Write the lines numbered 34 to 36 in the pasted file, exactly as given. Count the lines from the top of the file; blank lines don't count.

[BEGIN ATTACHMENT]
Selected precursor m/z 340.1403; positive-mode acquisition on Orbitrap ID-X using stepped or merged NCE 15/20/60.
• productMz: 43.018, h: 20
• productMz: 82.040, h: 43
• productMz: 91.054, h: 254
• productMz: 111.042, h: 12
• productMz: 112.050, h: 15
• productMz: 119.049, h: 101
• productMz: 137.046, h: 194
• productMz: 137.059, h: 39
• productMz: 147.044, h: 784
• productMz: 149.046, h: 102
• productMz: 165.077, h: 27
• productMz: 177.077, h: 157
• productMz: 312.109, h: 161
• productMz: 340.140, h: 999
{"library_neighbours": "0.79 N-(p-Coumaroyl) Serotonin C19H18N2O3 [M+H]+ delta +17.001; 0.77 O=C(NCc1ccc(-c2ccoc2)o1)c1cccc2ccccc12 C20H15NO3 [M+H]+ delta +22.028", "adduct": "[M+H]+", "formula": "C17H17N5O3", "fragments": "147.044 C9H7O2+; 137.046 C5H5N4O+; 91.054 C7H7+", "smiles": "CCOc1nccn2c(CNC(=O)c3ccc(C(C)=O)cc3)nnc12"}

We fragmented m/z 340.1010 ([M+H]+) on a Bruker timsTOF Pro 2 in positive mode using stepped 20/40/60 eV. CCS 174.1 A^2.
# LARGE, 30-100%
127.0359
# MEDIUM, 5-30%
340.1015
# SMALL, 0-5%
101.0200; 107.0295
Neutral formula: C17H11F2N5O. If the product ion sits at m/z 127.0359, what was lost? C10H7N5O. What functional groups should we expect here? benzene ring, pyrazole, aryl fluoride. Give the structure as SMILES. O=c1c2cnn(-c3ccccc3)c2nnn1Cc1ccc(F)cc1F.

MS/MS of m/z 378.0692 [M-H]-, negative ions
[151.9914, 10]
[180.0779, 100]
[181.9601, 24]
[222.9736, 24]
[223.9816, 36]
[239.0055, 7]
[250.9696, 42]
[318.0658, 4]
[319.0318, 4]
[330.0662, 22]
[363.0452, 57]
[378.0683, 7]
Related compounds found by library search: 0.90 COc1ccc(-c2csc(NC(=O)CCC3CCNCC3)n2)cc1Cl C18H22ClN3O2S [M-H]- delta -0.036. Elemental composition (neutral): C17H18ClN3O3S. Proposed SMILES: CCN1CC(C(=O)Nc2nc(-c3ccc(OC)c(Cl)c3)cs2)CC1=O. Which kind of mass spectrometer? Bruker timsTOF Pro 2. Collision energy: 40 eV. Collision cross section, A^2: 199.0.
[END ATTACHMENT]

[319.0318, 4]
[330.0662, 22]
[363.0452, 57]